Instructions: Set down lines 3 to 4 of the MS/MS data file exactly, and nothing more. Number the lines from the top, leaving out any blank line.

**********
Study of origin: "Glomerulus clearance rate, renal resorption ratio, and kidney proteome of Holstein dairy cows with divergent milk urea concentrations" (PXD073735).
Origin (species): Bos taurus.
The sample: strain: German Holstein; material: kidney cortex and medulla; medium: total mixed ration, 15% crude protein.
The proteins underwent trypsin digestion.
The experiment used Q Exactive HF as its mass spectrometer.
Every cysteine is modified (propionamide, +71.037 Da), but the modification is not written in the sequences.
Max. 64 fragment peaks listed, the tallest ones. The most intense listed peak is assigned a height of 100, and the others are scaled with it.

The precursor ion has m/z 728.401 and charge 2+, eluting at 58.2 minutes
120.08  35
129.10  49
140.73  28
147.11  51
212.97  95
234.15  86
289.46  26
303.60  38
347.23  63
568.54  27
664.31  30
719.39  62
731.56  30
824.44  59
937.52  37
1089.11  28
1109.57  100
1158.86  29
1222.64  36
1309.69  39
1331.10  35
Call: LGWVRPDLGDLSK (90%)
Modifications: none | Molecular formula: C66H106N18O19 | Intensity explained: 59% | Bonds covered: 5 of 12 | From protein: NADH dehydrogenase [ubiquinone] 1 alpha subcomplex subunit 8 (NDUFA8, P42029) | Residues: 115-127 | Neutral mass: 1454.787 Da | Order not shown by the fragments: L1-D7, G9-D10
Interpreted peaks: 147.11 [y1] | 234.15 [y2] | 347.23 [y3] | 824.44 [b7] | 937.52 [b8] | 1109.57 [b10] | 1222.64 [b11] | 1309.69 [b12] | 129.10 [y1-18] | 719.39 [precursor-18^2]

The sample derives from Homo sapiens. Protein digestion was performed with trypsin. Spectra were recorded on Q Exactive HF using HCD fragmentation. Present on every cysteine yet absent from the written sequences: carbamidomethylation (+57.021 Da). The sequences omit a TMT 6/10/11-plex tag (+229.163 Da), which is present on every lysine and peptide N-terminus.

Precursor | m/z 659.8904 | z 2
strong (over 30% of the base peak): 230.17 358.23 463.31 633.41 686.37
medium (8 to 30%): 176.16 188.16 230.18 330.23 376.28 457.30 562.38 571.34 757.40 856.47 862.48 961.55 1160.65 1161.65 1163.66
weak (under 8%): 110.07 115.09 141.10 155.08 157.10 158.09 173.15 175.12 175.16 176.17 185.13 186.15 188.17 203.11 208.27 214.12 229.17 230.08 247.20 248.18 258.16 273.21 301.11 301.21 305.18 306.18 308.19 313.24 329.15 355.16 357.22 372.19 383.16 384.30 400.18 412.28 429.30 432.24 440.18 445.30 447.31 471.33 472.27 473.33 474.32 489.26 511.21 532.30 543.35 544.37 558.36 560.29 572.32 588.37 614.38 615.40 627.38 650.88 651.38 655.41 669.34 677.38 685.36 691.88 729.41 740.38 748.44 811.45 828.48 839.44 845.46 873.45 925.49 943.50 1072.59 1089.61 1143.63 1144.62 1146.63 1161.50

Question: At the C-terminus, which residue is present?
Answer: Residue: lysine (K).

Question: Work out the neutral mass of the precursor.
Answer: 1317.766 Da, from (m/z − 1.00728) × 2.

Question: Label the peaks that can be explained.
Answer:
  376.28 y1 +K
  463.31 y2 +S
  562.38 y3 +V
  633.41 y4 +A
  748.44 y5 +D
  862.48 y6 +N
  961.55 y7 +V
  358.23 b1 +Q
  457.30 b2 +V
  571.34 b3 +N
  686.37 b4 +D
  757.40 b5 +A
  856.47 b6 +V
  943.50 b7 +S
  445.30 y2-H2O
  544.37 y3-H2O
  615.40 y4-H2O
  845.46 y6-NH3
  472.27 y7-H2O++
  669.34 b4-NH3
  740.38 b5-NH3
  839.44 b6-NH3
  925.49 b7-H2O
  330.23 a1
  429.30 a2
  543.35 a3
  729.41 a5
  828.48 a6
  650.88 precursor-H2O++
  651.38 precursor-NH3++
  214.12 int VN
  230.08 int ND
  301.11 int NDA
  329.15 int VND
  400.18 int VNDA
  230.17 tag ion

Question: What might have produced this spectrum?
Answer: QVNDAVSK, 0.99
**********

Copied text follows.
The sample: strain: German Holstein; material: kidney cortex and medulla; medium: total mixed ration, 15% crude protein.
The proteins underwent trypsin digestion.